Report: FBI’s Paying For Bad Terrorism Information

The federal government's search for domestic terrorists continues to go haywire.

By Seth Freed Wessler Oct 11, 2010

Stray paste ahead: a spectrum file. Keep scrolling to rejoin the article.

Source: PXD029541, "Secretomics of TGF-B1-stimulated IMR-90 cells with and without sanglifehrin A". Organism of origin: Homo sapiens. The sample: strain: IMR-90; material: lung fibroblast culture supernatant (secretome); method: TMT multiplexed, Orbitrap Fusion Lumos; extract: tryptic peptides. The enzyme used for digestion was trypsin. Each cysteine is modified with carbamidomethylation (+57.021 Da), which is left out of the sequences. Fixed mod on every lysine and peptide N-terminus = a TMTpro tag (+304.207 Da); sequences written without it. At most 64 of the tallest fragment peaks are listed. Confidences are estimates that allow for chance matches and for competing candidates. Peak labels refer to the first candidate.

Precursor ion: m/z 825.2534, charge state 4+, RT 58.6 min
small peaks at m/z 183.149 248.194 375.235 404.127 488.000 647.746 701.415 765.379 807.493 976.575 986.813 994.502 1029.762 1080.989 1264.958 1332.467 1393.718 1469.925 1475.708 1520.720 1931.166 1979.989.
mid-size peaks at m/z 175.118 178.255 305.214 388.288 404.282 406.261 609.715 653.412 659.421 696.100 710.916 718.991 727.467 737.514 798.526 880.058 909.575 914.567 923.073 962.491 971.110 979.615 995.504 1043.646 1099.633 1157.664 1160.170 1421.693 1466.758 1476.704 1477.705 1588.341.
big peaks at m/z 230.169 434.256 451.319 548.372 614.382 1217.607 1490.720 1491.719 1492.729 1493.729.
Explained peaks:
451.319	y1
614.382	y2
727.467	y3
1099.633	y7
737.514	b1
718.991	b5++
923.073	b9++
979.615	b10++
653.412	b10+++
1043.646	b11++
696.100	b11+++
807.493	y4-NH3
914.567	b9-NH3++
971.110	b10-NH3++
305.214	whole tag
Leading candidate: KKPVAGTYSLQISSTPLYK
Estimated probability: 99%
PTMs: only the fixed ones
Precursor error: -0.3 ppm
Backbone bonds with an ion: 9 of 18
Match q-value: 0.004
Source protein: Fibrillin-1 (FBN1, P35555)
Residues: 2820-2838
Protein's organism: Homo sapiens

A week after Faisal Shahzad was [sentenced]( to life in prison for attempting to explode a bomb in Times Square, new reports find that the federal government is in vigorous pursuit of more domestic terrorists. But in search of "homegrown" threats, the federal government is repeatedly throwing civil liberties to the wind, employing questionable surveillance techniques, and in some cases entrapping innocent people. Since 9-11, there have been over 1,000 terror-related prosecutions. According to a new report by [Democracy Now!](, many are based on the use of informants. An extensive investigation, Anjali Kamat reports that the FBI has repeatedly used secret informants to gather questionable information and even entrap groups of people into supporting acts of terrorism. These informants are often Muslim men found guilty of non-terrorism related crimes and who face deportation or jail time. In numerous cases, documented at length by the DN investigation, there are serious questions as to whether the tactic is creating crimes out of thin air. In one case, an FBI informant befriended a Muslim business owner. When that business started failing, the informant, who was himself facing deportation, offered the other man a loan that was allegedly laundered for weapons buying. The exchange led to terrorism convictions. Karen Greenberg of the NYU Center for Law and Security explains, "the conviction rate for cases that involve informants is almost 100 percent." But according to James Wedick, a former FBI agent, "90 percent of the cases that you see that have occurred in the last 10 years are garbage." Wedick also says that economic strains are often the way that informants entrap others. In Newburgh, NY, an FBI informant allegedly entrapped four black Muslim men from a poor neighborhood, pushing them to participate in an attempted attack on a synagogue in the area. The government argues that the Newburgh men’s participation in the fake plot proves that they were predisposed to terrorism. But the defense argues that the men would never have committed any act of violence were it not for the FBI’s fabrication of a plot and that they were the targets of a concerted campaign of entrapment. "The line between uncovering terrorist plots and creating them has become increasingly blurry," writes Kamat. Questionable surveillance techniques go beyond the use of informants. In California,Yasir Afifi, a 20-year-old US-born college student, recently discovered a tracking devise under his car. Two days later, the young man encountered six FBI agents at his door. They told him they wanted the devise back. Afifi cooperated though one of the young man’s friends told [Wired Magazine](, "My plan was to just put the device on another car or in a lake but when you come home to 2 stoned off-their-asses people who are hearing things in the device and convinced it’s a bomb you just gotta be sure." According to Afifi, when the FBI agents came to collect the devise one of them said, "We have all the information we needed," they told him. "You don’t need to call your lawyer. Don’t worry, you’re boring." It appears the governments search for terrorists may be creating them, or confusing stoners for criminals.